Translation, according to John Tipton in the afterword to his English translation of Sophocles's play, Ajax, is a kind of forgery: ” . . . akin to building a copy of a house seen across a river. We cannot ferry the house over to our side and cannot even cross the river to get a close look at it from all angles. We have to stand on this bank, examine it from the vantage we have, and reconstruct the house with materials at hand.”
The difficulty of translating Friedrich Hölderlin's poems into English is rooted in the way he forged the syntax and traditions of both the Greek and German languages into a language foreign to, yet complicit in both. Hölderlin, who lived from 1770 to 1843, spent most of his life in his homeland of Germany unrecognized for his work. He was unrecognizable even to himself, spending the latter half of his life in a tower in Tübingen after being diagnosed with a mental illness. Nevertheless, he is now considered one of the greatest poets of European literature. David Constantine discusses this aspect of Hölderlin's life in the introduction to his English translations of Hölderlin's German translation of Sophocles's Oedipus the King and Antigone:
“Abroad,” for Hölderlin, meant time as well as place; it meant a combat with and a dwelling in the language of the poetry of Ancient Greece. In 1800, in order to come into full possession of his own poetic language, he risked his identity and the identity of the German language altogether in a slavish translation of the great lyric poet Pindar.. . . producing for the most part a German unintelligible without the Greek, but now and then, by mechanically cleaving as close as possible, hitting on a language truly poetic, strange and beautiful, the true language of elsewhere, poetry at its best; and he wrote, as we might say, in that tongue thereafter.
Recent translations by Nick Hoff and Maxine Chernoff and Paul Hoover have provided a significant contribution to the house Hölderlin built. Their English translations enact the subtle gravity observable in Hölderlin's poem titled, “Die Heimath,” translated by all three as “Home”:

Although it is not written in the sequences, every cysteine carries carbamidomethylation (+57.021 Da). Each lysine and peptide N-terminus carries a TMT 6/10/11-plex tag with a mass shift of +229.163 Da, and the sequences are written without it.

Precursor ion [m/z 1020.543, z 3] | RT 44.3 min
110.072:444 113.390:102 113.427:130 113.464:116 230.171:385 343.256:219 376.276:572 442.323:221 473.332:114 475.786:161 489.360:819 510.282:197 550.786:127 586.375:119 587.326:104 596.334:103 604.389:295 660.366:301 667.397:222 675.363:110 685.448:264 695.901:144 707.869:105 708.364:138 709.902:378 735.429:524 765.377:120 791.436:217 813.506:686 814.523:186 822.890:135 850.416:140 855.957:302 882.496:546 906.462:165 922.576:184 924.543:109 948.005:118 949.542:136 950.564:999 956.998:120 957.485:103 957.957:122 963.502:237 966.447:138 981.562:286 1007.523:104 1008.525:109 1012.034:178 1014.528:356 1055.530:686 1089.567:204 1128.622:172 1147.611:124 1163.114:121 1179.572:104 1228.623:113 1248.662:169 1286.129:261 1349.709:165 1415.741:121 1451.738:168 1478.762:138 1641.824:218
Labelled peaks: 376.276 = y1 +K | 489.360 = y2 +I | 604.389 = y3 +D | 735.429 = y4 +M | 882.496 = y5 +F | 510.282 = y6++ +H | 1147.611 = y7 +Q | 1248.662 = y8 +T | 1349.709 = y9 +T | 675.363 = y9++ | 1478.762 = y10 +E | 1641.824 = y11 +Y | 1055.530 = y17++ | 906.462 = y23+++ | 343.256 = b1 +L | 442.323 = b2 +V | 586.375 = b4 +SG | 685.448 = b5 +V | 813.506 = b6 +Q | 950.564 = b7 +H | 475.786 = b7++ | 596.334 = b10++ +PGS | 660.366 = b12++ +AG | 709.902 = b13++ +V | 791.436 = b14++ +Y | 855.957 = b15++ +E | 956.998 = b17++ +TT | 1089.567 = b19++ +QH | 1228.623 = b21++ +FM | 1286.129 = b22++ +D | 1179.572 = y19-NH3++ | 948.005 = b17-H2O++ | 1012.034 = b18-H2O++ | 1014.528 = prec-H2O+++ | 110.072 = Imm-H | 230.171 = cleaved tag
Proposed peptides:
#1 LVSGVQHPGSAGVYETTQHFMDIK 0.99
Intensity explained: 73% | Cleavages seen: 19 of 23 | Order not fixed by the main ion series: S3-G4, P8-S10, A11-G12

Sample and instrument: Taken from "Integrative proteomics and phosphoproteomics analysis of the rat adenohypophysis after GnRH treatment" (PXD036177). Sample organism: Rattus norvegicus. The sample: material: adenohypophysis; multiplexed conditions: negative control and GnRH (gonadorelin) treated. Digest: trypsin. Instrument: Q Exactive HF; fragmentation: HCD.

Froh kehrt der Schiffer heim an den stillen Strom
Von fernen Inseln, wo er geerndtet hat;
Wohl möcht' auch ich zur Heimath wieder;
Aber was hab' ich, wie Laid, geerndtet?—
Ihr holden Ufer, die ihr mich auferzogt,
Stillt ihr der Liebe Leiden? ach! gebt ihr mir,
Ihr Wällder meiner Kindheit, wann ich
Komme, die Ruhe noch Einmal wieder?
Apart from the many drafts and revisions that remain unpublished, Hölderlin revisited the poem and its title at least three times. These revisions were symptomatic of his insistence to articulate the “language of elsewhere” throughout his life. Determining what remains of this insistence is a significant dilemma for translators of Hölderlin. The aforementioned poem is an Alcaic ode, a Greek formal constraint frequently used by Hölderlin that follows an exhaling rhythm leading to each punctuation. Michael Hamburger sought to retain this pattern in English prose:
Hoff's translations are rooted in attempts to follow the formal cadence and momentum of Hölderlin's German while still approximating the Greek form:
Gladly the boatman turns home to the river's calm
From his harvest on faraway isles;
If only I too were homeward bound;
Yet what harvest have I but sorrow?—
The first line follows a dactylic tetrameter (four poetic feet, each consisting of one stressed syllable followed by two unstressed—like the first two lines of “Lucy in the Sky With Diamonds”) somewhat similar to the stress pattern in the first line of an Alcaic ode. The momentum can be observed in the difference between Hoff's use of the word “turns,” as it leads to “home.” The brevity of “turns” suspends the direction until the next line introduces the origin of the movement.